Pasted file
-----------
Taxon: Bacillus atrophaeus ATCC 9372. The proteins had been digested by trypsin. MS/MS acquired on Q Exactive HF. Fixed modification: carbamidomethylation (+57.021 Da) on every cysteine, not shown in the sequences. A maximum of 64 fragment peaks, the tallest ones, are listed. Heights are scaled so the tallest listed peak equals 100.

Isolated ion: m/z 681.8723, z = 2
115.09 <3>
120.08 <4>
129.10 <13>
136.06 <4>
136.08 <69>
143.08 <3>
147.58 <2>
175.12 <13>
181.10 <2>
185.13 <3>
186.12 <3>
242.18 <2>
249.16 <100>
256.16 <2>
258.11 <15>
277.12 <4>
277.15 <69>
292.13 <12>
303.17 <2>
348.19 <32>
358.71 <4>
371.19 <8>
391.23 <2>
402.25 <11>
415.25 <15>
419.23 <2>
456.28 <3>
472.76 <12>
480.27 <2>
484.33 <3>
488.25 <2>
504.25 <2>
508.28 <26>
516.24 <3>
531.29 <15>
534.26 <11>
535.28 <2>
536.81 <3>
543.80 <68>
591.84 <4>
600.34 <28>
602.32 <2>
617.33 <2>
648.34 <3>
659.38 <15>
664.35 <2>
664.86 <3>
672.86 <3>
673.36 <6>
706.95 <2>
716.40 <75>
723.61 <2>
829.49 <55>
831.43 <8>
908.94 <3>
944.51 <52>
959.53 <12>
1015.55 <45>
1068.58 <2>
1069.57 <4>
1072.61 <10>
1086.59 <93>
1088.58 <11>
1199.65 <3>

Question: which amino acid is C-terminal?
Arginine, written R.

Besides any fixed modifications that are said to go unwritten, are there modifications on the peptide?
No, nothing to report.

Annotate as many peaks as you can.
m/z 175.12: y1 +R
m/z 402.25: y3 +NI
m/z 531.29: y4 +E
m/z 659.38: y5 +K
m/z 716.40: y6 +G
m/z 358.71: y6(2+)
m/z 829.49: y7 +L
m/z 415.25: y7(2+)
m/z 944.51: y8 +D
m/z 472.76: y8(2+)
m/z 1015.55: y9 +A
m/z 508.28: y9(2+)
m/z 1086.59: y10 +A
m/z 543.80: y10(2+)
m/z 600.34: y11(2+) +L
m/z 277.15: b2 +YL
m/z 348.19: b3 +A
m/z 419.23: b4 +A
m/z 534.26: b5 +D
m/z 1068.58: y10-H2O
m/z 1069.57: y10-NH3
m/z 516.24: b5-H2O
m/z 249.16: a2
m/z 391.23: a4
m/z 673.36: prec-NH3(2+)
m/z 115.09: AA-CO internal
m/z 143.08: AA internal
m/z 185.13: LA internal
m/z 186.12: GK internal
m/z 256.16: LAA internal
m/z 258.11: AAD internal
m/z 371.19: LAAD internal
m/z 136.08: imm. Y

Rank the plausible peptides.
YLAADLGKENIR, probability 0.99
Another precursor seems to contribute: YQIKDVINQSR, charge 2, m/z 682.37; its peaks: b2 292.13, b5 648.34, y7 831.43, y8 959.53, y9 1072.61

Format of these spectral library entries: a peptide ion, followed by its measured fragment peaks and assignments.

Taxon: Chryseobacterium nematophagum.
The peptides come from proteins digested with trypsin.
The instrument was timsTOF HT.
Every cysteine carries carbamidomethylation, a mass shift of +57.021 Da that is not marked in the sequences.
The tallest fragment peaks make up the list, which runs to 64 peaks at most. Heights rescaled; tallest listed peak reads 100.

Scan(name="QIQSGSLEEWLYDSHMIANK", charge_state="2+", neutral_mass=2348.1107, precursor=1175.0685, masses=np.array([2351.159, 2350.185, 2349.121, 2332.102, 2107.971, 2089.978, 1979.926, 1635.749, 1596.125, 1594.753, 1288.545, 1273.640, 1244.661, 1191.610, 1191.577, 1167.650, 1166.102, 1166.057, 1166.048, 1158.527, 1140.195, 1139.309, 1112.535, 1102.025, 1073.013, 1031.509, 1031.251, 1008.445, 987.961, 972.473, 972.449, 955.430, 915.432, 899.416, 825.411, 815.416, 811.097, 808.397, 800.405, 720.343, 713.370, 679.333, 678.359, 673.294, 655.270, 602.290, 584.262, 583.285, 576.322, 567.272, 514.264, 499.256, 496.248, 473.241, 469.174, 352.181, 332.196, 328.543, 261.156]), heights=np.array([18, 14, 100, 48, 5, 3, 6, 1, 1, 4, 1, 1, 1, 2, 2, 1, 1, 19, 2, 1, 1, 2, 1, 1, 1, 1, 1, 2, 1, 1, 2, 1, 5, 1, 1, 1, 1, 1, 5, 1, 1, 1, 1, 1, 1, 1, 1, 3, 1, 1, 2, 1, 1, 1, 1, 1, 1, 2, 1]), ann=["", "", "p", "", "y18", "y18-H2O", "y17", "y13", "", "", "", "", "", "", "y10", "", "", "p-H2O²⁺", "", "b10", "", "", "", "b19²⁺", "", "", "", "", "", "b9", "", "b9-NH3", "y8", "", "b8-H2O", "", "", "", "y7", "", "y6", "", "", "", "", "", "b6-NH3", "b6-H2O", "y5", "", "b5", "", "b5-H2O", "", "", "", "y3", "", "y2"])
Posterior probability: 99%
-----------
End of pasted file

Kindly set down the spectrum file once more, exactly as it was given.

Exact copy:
Taxon: Bacillus atrophaeus ATCC 9372. The proteins had been digested by trypsin. MS/MS acquired on Q Exactive HF. Fixed modification: carbamidomethylation (+57.021 Da) on every cysteine, not shown in the sequences. A maximum of 64 fragment peaks, the tallest ones, are listed. Heights are scaled so the tallest listed peak equals 100.

Isolated ion: m/z 681.8723, z = 2
115.09 <3>
120.08 <4>
129.10 <13>
136.06 <4>
136.08 <69>
143.08 <3>
147.58 <2>
175.12 <13>
181.10 <2>
185.13 <3>
186.12 <3>
242.18 <2>
249.16 <100>
256.16 <2>
258.11 <15>
277.12 <4>
277.15 <69>
292.13 <12>
303.17 <2>
348.19 <32>
358.71 <4>
371.19 <8>
391.23 <2>
402.25 <11>
415.25 <15>
419.23 <2>
456.28 <3>
472.76 <12>
480.27 <2>
484.33 <3>
488.25 <2>
504.25 <2>
508.28 <26>
516.24 <3>
531.29 <15>
534.26 <11>
535.28 <2>
536.81 <3>
543.80 <68>
591.84 <4>
600.34 <28>
602.32 <2>
617.33 <2>
648.34 <3>
659.38 <15>
664.35 <2>
664.86 <3>
672.86 <3>
673.36 <6>
706.95 <2>
716.40 <75>
723.61 <2>
829.49 <55>
831.43 <8>
908.94 <3>
944.51 <52>
959.53 <12>
1015.55 <45>
1068.58 <2>
1069.57 <4>
1072.61 <10>
1086.59 <93>
1088.58 <11>
1199.65 <3>

Question: which amino acid is C-terminal?
Arginine, written R.

Besides any fixed modifications that are said to go unwritten, are there modifications on the peptide?
No, nothing to report.

Annotate as many peaks as you can.
m/z 175.12: y1 +R
m/z 402.25: y3 +NI
m/z 531.29: y4 +E
m/z 659.38: y5 +K
m/z 716.40: y6 +G
m/z 358.71: y6(2+)
m/z 829.49: y7 +L
m/z 415.25: y7(2+)
m/z 944.51: y8 +D
m/z 472.76: y8(2+)
m/z 1015.55: y9 +A
m/z 508.28: y9(2+)
m/z 1086.59: y10 +A
m/z 543.80: y10(2+)
m/z 600.34: y11(2+) +L
m/z 277.15: b2 +YL
m/z 348.19: b3 +A
m/z 419.23: b4 +A
m/z 534.26: b5 +D
m/z 1068.58: y10-H2O
m/z 1069.57: y10-NH3
m/z 516.24: b5-H2O
m/z 249.16: a2
m/z 391.23: a4
m/z 673.36: prec-NH3(2+)
m/z 115.09: AA-CO internal
m/z 143.08: AA internal
m/z 185.13: LA internal
m/z 186.12: GK internal
m/z 256.16: LAA internal
m/z 258.11: AAD internal
m/z 371.19: LAAD internal
m/z 136.08: imm. Y

Rank the plausible peptides.
YLAADLGKENIR, probability 0.99
Another precursor seems to contribute: YQIKDVINQSR, charge 2, m/z 682.37; its peaks: b2 292.13, b5 648.34, y7 831.43, y8 959.53, y9 1072.61

Format of these spectral library entries: a peptide ion, followed by its measured fragment peaks and assignments.

Taxon: Chryseobacterium nematophagum.
The peptides come from proteins digested with trypsin.
The instrument was timsTOF HT.
Every cysteine carries carbamidomethylation, a mass shift of +57.021 Da that is not marked in the sequences.
The tallest fragment peaks make up the list, which runs to 64 peaks at most. Heights rescaled; tallest listed peak reads 100.

Scan(name="QIQSGSLEEWLYDSHMIANK", charge_state="2+", neutral_mass=2348.1107, precursor=1175.0685, masses=np.array([2351.159, 2350.185, 2349.121, 2332.102, 2107.971, 2089.978, 1979.926, 1635.749, 1596.125, 1594.753, 1288.545, 1273.640, 1244.661, 1191.610, 1191.577, 1167.650, 1166.102, 1166.057, 1166.048, 1158.527, 1140.195, 1139.309, 1112.535, 1102.025, 1073.013, 1031.509, 1031.251, 1008.445, 987.961, 972.473, 972.449, 955.430, 915.432, 899.416, 825.411, 815.416, 811.097, 808.397, 800.405, 720.343, 713.370, 679.333, 678.359, 673.294, 655.270, 602.290, 584.262, 583.285, 576.322, 567.272, 514.264, 499.256, 496.248, 473.241, 469.174, 352.181, 332.196, 328.543, 261.156]), heights=np.array([18, 14, 100, 48, 5, 3, 6, 1, 1, 4, 1, 1, 1, 2, 2, 1, 1, 19, 2, 1, 1, 2, 1, 1, 1, 1, 1, 2, 1, 1, 2, 1, 5, 1, 1, 1, 1, 1, 5, 1, 1, 1, 1, 1, 1, 1, 1, 3, 1, 1, 2, 1, 1, 1, 1, 1, 1, 2, 1]), ann=["", "", "p", "", "y18", "y18-H2O", "y17", "y13", "", "", "", "", "", "", "y10", "", "", "p-H2O²⁺", "", "b10", "", "", "", "b19²⁺", "", "", "", "", "", "b9", "", "b9-NH3", "y8", "", "b8-H2O", "", "", "", "y7", "", "y6", "", "", "", "", "", "b6-NH3", "b6-H2O", "y5", "", "b5", "", "b5-H2O", "", "", "", "y3", "", "y2"])
Posterior probability: 99%